I am not even sure what facial expression I made at that unbelievable statement.  In my head I was screaming “get the absolute fuck away from me”, but my face mustn’t have matched my thoughts, because he repeated himself, like it was cute and I was supposed to laugh and immediately want to then shake his hand.

“In case you’re dirty, for when we shake hands,” he said again.

“DO. NOT. TOUCH. ME.” I said again.  Still not loud, but loud enough and clear enough that my feelings were unmistakable.

Still, he stood in my face.  Right in my face, hand outstretched.

I flicked my eyes up over his shoulder to where Matt stood in the coffee shop and made eye contact with my husband.  The man turned around to follow my gaze and saw Matt and — boom, he was gone instantly.  Disappeared.

Matt raised his eyebrows at me and mouthed “Are you okay?”.

I nodded and grimaced and rolled my eyes.  I was fine.  I had never been scared or intimidated, I had just been annoyed and frustrated.  And now I was PISSED.

I had made it crystal clear through my body language and my words that I did not want that man to talk to me or touch me.  I was not quiet or shy or apologetic.  I was vocal and clear and adamant.  It’s taken me a long time to get to a point in my life where I am not apologetic or conciliatory in a situation like that.  But I’m there now, and I won’t feel badly about saying I want to be left alone.

But this guy did not care.  He was unfazed by the fact that I wasn’t interested and didn’t want to be engaged by him.  Not one thing I said mattered to him.  The word “no” did not matter to him.

My husband standing 15 feet away, though, without making a sound or a face or a move, was enough to make him leave.

I am still irate about it, nearly a week later.   Anger actually seems like my permanent emotion these days.  Why wasn’t it enough that I had said no?  What else could I have done to make him go away?

I know the answer to those questions already: that guy was going to keep trying to engage me until I gave in and went along.  I would have had to have made a scene, actually yelled or screamed at him or physically moved away in order to make him stop.

I don’t know what his ultimate intentions were, but it doesn’t matter.  My intention was to be left alone.  It pisses me off that my clear expressions that I wanted him to go away weren’t enough; that Matt’s presence, though, was a deterrent. 

My wishes didn’t matter, but my husband’s did.

I wasn’t assaulted.  I wasn’t abused.  Nothing truly bad happened to me.  It certainly was not the first or even the tenth or probably even the hundredth time in my life that something like that has happened.  It definitely wasn’t the worst.

But I am so goddamned tired of it.

There are very few men who have ever been in the position I was in, faced with a harasser who will not leave you alone despite your very clear statements that you want to be left alone, a harasser who is bigger and stronger than you, and who you cannot make stop on your own.  This is not a concern that exists within the consciousness of most men. 

And sadly, there’s probably not a woman alive who hasn’t been in that position at least once, probably more than that.  We have all learned to be on the lookout for inevitable harassment: we walk in groups, accompany each other to the ladies’ room, carry our keys between our clenched fingers, and we’re relieved when it’s just words and not physical actions that we have to deal with.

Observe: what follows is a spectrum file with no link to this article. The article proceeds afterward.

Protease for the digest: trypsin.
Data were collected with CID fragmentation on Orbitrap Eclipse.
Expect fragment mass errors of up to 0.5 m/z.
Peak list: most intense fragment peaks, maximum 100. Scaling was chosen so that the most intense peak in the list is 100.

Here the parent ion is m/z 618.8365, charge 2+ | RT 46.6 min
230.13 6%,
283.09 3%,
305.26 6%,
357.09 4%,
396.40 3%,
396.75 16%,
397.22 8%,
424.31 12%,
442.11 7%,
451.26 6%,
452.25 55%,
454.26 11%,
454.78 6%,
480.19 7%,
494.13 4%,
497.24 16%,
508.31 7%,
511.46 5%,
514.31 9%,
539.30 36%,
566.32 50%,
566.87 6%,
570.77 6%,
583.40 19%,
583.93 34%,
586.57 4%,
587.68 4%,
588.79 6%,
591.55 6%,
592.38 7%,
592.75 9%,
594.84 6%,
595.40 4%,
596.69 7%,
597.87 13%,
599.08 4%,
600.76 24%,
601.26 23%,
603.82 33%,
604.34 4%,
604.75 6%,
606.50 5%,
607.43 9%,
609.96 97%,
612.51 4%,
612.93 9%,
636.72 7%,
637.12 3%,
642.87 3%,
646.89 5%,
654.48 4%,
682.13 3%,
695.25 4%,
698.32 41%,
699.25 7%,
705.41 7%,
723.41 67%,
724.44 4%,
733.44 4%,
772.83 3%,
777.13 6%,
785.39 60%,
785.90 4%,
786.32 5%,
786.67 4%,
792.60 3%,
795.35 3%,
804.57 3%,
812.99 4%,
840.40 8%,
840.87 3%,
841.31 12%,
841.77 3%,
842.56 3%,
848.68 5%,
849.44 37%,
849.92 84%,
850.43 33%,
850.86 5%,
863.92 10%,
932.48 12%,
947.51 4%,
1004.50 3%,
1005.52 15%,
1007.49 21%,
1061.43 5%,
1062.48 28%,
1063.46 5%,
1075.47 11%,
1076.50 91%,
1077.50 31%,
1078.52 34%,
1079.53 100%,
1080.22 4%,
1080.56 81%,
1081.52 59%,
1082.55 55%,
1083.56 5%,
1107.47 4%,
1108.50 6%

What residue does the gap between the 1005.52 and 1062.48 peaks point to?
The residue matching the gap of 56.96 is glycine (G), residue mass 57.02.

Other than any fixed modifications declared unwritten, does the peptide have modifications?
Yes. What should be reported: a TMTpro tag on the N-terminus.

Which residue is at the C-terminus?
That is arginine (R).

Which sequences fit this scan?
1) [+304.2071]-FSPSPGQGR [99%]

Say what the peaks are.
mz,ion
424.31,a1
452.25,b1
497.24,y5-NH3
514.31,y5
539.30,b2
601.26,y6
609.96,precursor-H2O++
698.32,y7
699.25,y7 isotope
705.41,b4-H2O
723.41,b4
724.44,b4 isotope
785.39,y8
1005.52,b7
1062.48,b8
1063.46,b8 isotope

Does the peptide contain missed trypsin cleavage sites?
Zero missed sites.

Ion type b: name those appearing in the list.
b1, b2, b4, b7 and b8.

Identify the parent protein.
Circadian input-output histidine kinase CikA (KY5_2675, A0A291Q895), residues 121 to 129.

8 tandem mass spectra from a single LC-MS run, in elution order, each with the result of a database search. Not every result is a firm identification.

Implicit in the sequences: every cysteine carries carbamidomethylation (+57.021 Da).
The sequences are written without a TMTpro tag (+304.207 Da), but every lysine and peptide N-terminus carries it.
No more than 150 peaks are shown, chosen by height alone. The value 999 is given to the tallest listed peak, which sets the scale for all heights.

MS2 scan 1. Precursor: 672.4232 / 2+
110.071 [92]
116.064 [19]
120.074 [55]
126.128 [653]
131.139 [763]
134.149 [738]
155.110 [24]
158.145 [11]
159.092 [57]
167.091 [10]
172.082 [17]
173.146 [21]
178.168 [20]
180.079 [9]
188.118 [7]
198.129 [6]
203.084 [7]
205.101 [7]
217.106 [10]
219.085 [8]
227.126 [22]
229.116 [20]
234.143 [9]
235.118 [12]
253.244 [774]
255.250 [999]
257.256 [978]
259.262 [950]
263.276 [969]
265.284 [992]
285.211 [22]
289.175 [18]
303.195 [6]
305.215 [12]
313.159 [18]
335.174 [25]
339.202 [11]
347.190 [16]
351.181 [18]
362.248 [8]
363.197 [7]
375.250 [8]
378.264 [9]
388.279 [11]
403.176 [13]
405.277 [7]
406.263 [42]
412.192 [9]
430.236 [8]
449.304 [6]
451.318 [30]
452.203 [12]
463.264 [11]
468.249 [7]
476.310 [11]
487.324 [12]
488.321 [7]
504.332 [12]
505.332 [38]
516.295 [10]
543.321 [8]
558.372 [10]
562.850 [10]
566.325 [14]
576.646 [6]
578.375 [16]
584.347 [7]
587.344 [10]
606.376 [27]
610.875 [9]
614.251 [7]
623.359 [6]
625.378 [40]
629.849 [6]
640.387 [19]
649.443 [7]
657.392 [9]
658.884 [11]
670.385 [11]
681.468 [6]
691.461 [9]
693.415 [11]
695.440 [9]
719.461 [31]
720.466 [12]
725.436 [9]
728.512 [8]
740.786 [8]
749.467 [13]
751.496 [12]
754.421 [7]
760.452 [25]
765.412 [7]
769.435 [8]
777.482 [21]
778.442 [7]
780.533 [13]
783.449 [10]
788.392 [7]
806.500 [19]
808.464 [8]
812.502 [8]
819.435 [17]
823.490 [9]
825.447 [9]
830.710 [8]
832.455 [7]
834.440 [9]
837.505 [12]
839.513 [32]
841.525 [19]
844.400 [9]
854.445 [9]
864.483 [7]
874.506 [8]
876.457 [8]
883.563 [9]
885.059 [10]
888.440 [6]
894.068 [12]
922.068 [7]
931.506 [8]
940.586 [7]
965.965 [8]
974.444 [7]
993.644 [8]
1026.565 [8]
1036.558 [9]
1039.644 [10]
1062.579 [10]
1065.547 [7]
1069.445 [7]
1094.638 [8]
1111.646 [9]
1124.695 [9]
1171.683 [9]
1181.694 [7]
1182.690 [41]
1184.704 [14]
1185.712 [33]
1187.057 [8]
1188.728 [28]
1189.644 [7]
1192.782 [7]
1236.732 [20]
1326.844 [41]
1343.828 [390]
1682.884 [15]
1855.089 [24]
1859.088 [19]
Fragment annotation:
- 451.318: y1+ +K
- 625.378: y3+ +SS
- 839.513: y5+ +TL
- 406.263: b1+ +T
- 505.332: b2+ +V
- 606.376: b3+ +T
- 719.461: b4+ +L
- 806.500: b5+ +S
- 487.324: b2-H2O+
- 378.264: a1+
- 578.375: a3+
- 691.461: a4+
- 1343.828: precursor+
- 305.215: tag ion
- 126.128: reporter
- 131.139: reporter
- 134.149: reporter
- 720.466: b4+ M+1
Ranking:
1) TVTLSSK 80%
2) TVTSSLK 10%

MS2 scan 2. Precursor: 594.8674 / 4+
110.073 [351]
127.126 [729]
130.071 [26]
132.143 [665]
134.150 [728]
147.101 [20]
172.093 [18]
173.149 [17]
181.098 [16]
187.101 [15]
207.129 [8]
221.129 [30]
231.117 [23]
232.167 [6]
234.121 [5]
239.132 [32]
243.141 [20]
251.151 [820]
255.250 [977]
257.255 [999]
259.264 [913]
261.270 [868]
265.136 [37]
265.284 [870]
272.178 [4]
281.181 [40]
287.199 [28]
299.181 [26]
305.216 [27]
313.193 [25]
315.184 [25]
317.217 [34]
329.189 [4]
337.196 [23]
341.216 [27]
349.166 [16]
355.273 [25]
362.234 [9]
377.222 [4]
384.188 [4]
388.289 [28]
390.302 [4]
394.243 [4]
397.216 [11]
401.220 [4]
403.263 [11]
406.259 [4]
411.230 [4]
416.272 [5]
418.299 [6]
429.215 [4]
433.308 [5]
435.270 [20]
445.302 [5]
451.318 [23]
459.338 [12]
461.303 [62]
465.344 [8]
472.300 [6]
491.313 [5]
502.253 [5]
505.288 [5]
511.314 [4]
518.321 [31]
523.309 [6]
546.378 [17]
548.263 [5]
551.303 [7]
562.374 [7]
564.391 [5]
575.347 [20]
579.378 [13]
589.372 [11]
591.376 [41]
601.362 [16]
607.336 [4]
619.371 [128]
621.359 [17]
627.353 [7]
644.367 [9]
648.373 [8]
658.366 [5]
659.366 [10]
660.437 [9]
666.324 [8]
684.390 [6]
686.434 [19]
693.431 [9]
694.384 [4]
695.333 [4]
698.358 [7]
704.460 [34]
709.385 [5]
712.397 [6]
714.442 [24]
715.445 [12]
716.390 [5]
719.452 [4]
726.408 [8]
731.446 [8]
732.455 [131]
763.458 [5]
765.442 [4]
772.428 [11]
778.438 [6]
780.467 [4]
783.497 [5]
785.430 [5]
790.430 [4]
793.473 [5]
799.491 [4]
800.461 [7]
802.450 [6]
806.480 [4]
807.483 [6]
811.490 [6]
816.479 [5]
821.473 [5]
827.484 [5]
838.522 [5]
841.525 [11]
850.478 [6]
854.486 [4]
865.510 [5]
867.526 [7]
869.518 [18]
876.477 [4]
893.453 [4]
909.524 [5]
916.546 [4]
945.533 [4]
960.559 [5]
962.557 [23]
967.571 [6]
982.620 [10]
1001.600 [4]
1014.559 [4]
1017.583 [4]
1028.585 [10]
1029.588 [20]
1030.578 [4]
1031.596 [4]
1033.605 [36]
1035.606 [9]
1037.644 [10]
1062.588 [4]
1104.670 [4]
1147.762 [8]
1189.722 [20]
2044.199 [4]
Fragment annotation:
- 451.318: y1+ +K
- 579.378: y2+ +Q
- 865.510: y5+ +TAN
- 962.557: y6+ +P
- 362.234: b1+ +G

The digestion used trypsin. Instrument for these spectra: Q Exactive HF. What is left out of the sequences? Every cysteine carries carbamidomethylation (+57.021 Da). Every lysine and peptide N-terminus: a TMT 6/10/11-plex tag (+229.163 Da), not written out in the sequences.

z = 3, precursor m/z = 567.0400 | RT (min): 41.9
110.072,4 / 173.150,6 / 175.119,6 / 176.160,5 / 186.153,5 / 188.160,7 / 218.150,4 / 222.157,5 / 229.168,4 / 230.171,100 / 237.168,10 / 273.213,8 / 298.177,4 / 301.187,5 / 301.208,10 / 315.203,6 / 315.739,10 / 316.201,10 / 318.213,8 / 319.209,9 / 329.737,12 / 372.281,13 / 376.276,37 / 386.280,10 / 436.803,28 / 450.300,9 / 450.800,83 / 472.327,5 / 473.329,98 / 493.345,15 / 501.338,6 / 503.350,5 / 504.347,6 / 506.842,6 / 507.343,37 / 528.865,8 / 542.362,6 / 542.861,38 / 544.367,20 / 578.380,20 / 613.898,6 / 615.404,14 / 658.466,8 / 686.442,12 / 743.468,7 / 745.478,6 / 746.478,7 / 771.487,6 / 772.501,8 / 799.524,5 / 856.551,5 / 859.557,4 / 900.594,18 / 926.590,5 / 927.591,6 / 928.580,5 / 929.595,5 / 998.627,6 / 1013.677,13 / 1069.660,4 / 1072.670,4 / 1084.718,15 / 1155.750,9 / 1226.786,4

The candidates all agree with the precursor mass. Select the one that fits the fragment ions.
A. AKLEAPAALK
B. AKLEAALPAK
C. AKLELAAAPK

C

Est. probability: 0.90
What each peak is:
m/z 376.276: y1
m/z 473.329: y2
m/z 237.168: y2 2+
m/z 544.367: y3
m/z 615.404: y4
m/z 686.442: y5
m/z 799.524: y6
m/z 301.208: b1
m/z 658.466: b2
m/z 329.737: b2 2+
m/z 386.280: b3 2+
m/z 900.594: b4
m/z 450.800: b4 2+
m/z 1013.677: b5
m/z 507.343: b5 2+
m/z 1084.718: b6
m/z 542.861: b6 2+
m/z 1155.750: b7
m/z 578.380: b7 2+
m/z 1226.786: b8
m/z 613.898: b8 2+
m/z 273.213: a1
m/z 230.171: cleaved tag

I am tired of feeling like I am crazy for my strong reactions when men say stuff like “not all men” or when they question what rights, exactly, women don’t have.  I didn’t even have the right to stand quietly alone outside a coffee shop texting my daughter without being molested by some creep who wouldn’t stop bothering me even when I told him to. 

I’m lucky to have a husband who knows why that pisses me off and who understands why, although I’m grateful his presence scared that asshole off, I am angry to my core that it was Matt who made him leave and not me. 

I’m grateful that Matt doesn’t say stupid stuff like “I’ll protect you” when something like this happens.  That he knows I don’t want to HAVE to be protected.  I just want to be treated with respect and not have to rely on someone else to have that happen.

I don’t have answers, just anger.  I don’t have a better response for next time this happens, except maybe to go right ahead and make a big scene instead of hoping that my words alone will be enough to stop someone. 

I just want things to be different.  I’m done being apologetic or conciliatory or allowing for excuses.  I won’t be quiet.  I won’t even be loud.  I will be deafening.

Things have to change.

I will no longer accept the things I cannot change, I will change the things I cannot accept.

–Angela Davis

Photo creds to my brilliant friend J. Hayhurst.  From the Boston Women’s March, January 2017.

 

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A Woman’s Work: Samantha

Samantha is my baby sister, but she’s not a baby anymore.  She is thirty, a new mom, and an entrepreneur, although she probably hates that term.  Sam was born when I was just shy of my 8th birthday, so I’ve always thought of her as little.  She’s not though, she’s a full-fledged grown up.  (She probably also hates that term!)  It’s really amazing from my perspective as the big sister to look at how she’s made these unexpected and really cool decisions about what she’s going to do and how she’s going to do it.  She just impresses me. 

She’s not necessarily doing something she expected to do, but she’s doing something she loves — which is way more important.

1) What is your job?

I am a new mom, and also one of the owners of a restaurant called Dillon’s Local in downtown Plymouth, MA.

2) How did you wind up in that job — was it something you always wanted to do, a career change, etc?